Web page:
When A Rescue Arrives...

by Dr June McNicholas

A step-by-step guide to assessing rescue ferrets

I work a lot with vets who deal with a variety of different animals and it's often surprising how similar assessment procedures are for animals coming into care. Most recently, I found myself teamed up with the new Head of Vet Services for Cats Protection, Beth Skillings.

Beth and I were both presenting papers at a conference and I was very impressed at her presentation of how to conduct a health assessment of animals coming into rescue. It took very little effort to adapt the basic assessment procedure to suit ferrets or, indeed, any othe species. Here, with thanks to Beth, is a step-by-step guide to assessing the health status of a ferret coming into rescue. These checks should be carried out.

i) when the ferret arrives
ii) periodically during its time in rescue
iii) prior to rehoming

The rescue ferret arrives
When possible get as much information as possible about the ferret. If it is being handed in by a former owner, the age, sex, vaccination status, any health history (including neutering.jill jabs/vasectomisation) is invaluable.

Most ferrets, however, come in as strays or without any background information at all. Information on where they have been found, whether they have been seen around for some time before capture can be helpful but a full assessment will be needed.

Step 1. Watch and listen from a distance. Observe

a) Behaviour - is the ferret acting normally or is it cowering/hiding which could indicate shock or injury
b) Stance - is the ferret standing OK, or is it holding itself in some sort of discomfort
c) Movement - is the ferret walking/running normally or could there be some injury
d) Symmetry - is the ferret using all limbs equally and is it physically well balanced indicating no problems with limbs, eyes or ears
e) Breather - are there audible problems like panting, rasping or wheezing f) Vocalisation - ferrets don't make much noise but the curious 'dooking' sound can be reassuring whereas whines/grunts can indicate distress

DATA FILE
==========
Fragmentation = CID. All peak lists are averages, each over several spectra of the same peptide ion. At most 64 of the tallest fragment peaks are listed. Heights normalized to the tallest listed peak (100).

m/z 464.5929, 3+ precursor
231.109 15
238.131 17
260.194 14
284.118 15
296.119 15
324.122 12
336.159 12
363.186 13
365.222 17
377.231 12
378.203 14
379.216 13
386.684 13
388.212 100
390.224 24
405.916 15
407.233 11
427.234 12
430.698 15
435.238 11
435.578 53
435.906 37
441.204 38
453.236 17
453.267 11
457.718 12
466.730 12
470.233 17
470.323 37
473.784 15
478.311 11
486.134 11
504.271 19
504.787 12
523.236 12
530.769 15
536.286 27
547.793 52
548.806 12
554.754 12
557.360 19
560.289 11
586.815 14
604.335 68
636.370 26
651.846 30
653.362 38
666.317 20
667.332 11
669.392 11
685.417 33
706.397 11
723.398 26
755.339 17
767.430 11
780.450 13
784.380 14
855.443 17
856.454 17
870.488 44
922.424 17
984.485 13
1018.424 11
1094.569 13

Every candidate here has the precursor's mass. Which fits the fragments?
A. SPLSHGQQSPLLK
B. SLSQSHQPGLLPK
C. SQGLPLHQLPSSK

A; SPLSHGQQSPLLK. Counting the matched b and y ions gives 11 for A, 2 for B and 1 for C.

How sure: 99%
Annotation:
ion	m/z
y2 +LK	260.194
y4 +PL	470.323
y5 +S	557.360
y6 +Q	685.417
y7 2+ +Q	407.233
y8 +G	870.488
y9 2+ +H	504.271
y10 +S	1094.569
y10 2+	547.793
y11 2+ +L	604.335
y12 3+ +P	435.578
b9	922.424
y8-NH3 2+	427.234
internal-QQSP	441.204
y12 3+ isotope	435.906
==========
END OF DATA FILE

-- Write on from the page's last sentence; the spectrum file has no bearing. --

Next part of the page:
It is best to show the ferret some time to settle before moving on to a hands-on examination but, once reasonably settled, start a step-by-step examination of the animal.

Step 2. Eyes

a) Lids/eye surrounds - are they clean or crusted
b) Discharge - are the eyes 'weeping' or show signs of discharge
c) Symmetry - both eyes should look equal
d) Membrane colour - are they pink and healthy looking or pale/discoloured e) Whites of eyes (sclera) - are they visibly? They shouldn't be in ferrets

Step 3. Ears

a) Look at the position of the ears in relation to each other - are they symmetrical
b) Is there any damage to ears through bites/old wounds
c) Is there any discharge or build-up of dirt that could indicate ear mites, infection or abscess
d) Is there any pain on handling the ears

Step 4. Nose

a) Look at the symmetry of the nose - is there any swelling/scars or soreness
b) Is there any discharge from the nose
c) Is the ferret breathing OK through both nostrils
d) Is breathing silent or noisy

Step 4. Mouth

a) Look at the lips - are they clean or crusted, pink or stained brown and dirty
b) Is there any salivation (wet mouths can mean bad teeth or gums
c) What is the colour of the membranes - pink and healthy or sore red and puffy, or pale, almost white, indicating shock or anaemia
d) How are the gums - firm and pink or sore and red
e) Look at teeth for breaks, chips or decay
f) Build-up of tartar on teeth
g) Look at the tongue, it should be pink and healthy but could be grey, yellow or pale
h) Breath - does the breath smell, indicating tooth decay or gum disease

Step 5. Skin and coat

a) Look at general condition of coat, it can help determine general health
b) Look for hair loss. Except during general moults, hair loss (especially the pattern of loss) can indicate presence of disease or parasites
c) Examine for lumps and bumps. Lymph glands under the chin and neck should not be visible or be obvious to the touch, the same goes for glands in the abdomen or groin. Other lumps may be through injury and abscess formation.